Concepts familiar from grade-school algebra have broad ramifications in computer science.
Biologists have long thought that a simple on/off switch controls most genes in human cells. Flip the switch and a cell starts or stops producing a particular protein. But new evidence suggests that this model is too simple and that our genes are more ready for action than previously thought.
Scientists in the lab of MIT biology professor and Whitehead Institute member Richard Young have discovered that many human genes hover between "on" and "off" in any given cell. According to the study, which appears online in Cell on July 12, these genes begin making RNA templates for proteins--a process termed transcription--but fail to finish. The templates never materialize, and the proteins never appear.
"Surprisingly, about one-third of our genes, including all the regulators of cell identity, fall into this new class," says Young. "It seems awfully risky for an adult cell to leave genes primed that could change its identity."
The human body comprises more than 200 types of cells. Each cell contains the same complete set of genes, but expresses only a unique fraction of them, churning out proteins that make it a nerve or skin or white blood cell. Scientists have known for years that a cell hides the genes it doesn't need by coiling the dormant DNA tightly around protein spools called histones. The new study, however, suggests that DNA packaging stays loose at the beginning of many inactive genes, contrary to textbook models.
Whitehead postdoctoral researchers Matthew Guenther and Stuart Levine screened the entire human genome for a chemical signature--a landmark--that corresponds with this looser DNA packaging configuration and thus with transcription initiation. They worked with embryonic stem cells, liver cells and white blood cells.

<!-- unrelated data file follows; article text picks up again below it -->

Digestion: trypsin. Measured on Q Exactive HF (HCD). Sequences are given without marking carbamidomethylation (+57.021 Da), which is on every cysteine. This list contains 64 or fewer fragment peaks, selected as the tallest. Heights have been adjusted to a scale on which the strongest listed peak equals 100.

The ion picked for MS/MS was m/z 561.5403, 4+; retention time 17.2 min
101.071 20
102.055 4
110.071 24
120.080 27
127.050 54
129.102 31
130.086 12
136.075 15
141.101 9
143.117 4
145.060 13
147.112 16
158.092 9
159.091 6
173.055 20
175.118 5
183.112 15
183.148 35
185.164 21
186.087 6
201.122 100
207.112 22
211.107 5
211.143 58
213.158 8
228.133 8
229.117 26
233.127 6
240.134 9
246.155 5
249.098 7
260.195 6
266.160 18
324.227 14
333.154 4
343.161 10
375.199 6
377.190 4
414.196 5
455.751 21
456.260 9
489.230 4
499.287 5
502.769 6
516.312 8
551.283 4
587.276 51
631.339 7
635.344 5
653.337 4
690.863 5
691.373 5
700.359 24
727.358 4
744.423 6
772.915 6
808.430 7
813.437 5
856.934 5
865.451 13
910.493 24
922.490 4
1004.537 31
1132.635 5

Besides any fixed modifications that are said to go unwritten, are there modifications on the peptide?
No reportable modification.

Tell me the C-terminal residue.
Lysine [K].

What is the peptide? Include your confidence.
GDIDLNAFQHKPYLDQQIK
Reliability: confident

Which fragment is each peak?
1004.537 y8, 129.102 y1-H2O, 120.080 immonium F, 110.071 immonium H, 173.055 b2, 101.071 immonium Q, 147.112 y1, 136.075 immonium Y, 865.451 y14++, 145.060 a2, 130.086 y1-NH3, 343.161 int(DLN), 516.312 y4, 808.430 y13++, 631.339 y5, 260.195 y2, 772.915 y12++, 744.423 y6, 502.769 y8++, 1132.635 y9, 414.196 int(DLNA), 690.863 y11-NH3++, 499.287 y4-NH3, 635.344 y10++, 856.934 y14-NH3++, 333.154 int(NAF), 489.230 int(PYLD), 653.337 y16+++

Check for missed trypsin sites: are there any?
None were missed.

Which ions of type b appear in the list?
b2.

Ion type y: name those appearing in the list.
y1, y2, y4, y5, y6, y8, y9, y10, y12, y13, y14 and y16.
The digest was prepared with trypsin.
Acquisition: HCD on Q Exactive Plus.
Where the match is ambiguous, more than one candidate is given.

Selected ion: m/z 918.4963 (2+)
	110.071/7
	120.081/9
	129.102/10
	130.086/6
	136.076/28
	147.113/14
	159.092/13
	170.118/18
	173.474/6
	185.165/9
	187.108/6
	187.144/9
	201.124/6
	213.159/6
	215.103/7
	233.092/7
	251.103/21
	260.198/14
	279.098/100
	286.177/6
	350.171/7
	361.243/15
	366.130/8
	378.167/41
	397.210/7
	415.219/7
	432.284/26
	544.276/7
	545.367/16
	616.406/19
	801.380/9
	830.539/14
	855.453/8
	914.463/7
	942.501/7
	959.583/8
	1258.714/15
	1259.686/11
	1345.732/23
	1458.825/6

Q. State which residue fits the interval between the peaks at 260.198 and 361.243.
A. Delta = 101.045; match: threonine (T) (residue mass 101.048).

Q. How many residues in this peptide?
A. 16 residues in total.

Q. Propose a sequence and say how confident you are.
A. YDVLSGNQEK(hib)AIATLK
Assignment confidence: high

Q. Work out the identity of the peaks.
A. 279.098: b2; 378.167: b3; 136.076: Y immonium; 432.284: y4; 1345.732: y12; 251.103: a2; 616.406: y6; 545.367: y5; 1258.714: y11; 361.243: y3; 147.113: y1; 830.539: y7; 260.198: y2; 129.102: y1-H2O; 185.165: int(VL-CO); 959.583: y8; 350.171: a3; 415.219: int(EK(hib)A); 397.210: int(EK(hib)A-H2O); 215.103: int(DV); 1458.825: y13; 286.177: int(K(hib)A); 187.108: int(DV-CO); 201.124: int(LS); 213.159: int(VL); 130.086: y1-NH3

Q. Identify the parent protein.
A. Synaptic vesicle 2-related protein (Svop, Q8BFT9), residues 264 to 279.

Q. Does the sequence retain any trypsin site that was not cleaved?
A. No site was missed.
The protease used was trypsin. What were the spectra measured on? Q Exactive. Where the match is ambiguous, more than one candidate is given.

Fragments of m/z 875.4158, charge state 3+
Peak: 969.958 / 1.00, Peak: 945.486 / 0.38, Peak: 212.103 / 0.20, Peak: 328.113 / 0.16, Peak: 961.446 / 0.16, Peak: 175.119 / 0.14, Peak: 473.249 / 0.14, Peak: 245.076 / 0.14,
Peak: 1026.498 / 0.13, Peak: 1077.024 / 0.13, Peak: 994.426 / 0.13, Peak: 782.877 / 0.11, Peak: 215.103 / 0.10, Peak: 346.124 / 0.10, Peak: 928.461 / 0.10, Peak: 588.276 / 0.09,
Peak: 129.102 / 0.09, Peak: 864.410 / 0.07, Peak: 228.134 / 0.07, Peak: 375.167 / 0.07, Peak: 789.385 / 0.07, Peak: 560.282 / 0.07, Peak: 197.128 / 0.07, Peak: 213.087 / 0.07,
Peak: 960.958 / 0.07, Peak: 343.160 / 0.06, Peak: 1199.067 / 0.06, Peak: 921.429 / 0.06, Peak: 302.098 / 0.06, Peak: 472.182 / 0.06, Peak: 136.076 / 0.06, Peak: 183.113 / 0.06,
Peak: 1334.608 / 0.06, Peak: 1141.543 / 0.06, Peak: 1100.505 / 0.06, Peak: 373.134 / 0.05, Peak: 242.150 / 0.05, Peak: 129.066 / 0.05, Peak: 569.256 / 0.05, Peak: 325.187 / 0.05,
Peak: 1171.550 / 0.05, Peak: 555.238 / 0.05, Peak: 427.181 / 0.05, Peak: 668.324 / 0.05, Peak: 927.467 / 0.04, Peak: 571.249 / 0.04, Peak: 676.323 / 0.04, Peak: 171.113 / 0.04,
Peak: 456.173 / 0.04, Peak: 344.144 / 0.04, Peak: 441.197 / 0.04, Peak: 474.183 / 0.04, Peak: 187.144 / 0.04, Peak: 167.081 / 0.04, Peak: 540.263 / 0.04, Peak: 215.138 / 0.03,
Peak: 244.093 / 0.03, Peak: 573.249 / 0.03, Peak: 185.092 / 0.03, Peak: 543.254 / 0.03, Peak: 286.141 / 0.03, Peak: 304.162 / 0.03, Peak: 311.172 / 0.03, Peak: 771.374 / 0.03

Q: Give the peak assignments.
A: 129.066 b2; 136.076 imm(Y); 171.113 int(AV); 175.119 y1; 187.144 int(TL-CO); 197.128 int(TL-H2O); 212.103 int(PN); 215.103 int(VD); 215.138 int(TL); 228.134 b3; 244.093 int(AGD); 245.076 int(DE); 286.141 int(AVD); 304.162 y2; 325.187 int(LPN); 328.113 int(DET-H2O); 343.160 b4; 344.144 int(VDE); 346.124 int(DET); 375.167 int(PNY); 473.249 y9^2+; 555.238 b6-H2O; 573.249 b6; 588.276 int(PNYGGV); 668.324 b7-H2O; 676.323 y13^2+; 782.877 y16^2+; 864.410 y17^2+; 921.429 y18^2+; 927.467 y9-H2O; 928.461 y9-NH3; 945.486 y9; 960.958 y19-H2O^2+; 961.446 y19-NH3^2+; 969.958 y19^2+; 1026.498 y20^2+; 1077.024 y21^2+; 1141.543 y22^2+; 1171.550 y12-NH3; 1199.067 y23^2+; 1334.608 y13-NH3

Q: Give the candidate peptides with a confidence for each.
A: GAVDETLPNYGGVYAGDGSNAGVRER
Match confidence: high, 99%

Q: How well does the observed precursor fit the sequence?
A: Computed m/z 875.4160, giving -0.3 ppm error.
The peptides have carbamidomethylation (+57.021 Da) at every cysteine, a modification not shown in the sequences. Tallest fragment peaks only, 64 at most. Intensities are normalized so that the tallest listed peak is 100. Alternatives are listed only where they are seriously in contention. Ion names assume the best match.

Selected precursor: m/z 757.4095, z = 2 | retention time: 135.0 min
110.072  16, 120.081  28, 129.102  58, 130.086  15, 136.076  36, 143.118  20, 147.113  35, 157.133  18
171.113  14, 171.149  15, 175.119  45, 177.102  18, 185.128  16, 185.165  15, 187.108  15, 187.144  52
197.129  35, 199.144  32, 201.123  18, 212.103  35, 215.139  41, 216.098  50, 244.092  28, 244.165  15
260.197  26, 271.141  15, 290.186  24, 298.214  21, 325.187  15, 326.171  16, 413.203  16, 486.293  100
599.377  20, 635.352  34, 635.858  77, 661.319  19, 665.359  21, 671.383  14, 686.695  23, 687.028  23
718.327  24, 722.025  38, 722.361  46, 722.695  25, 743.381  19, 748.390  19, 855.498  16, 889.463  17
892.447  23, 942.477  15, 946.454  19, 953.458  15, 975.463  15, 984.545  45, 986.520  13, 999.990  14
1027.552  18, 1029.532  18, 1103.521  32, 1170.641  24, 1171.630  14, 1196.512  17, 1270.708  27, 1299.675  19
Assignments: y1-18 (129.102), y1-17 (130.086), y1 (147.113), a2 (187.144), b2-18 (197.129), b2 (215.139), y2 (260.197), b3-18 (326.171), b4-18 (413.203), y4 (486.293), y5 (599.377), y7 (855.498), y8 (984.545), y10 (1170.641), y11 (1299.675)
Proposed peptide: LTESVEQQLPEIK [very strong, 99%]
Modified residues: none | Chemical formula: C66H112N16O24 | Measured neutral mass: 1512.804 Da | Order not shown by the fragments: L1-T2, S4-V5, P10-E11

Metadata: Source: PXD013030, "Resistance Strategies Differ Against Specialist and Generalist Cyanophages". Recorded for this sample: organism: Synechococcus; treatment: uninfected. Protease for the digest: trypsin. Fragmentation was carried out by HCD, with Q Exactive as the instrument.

"We expected to find the landmark on 30 to 40 percent of the genes because that's how many are active in each cell," Guenther says. "We were shocked when it showed up on more than 75 percent of the genes in both unspecialized embryonic stem cells and specialized adult cells."
Further experiments confirmed that the majority of inactive genes undergo "transcriptional tryouts." They begin making RNA, but never complete the job. Apparently, most of an inactive gene remains tightly coiled around histones, which prevent the RNA transcriptional machinery from progressing along the DNA.
"These genes are like cars revving their engines before the beginning of a race," Guenther explains. "They're not parked in a garage with their engines off. They're at the starting gate, waiting for a flag that says 'go.'"
These overzealous "cars" include all the genes responsible for directing cells along particular developmental paths--master regulators that should have no reason for gearing up in healthy specialized cells. Activating such genes might cause a cell to assume new properties. This vulnerability to metamorphosis could help explain why some cells acquire new, unhealthy states in cancer, autoimmune diseases, diabetes and other illnesses.
It could also explain why researchers--including MIT biology professor and Whitehead member Rudolf Jaenisch, who is also an author of the latest study--were recently able to convert mouse adult skin cells to embryonic stem cells by simply introducing four key genes. Given the right signals, inactive developmental regulators primed for transcription could roar to life.
"This is a new model for regulation of the developmental regulators," Young maintains. "It could bring us a step closer to reprogramming cells in a controlled fashion, which has important applications for regenerative medicine."
This research is funded by the National Institutes of Health.